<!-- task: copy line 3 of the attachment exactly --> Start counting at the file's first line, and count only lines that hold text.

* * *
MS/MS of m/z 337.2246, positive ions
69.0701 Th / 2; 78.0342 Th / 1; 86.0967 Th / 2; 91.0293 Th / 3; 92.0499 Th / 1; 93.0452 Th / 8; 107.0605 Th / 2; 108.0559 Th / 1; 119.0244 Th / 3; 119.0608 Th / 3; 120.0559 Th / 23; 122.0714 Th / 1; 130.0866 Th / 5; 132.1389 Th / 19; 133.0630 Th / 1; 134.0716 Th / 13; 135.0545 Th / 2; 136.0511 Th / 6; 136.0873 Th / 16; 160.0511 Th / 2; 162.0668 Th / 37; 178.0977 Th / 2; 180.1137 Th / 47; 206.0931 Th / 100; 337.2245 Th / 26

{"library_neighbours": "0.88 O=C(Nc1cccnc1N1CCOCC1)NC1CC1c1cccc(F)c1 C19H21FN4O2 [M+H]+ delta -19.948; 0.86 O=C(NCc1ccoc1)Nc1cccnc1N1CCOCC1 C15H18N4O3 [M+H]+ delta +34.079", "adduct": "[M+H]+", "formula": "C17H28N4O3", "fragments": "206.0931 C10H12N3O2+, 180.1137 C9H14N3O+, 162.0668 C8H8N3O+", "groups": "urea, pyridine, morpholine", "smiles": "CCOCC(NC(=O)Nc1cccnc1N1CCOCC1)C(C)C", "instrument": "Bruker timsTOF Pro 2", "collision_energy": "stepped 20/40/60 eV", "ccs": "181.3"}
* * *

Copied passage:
{"library_neighbours": "0.88 O=C(Nc1cccnc1N1CCOCC1)NC1CC1c1cccc(F)c1 C19H21FN4O2 [M+H]+ delta -19.948; 0.86 O=C(NCc1ccoc1)Nc1cccnc1N1CCOCC1 C15H18N4O3 [M+H]+ delta +34.079", "adduct": "[M+H]+", "formula": "C17H28N4O3", "fragments": "206.0931 C10H12N3O2+, 180.1137 C9H14N3O+, 162.0668 C8H8N3O+", "groups": "urea, pyridine, morpholine", "smiles": "CCOCC(NC(=O)Nc1cccnc1N1CCOCC1)C(C)C", "instrument": "Bruker timsTOF Pro 2", "collision_energy": "stepped 20/40/60 eV", "ccs": "181.3"}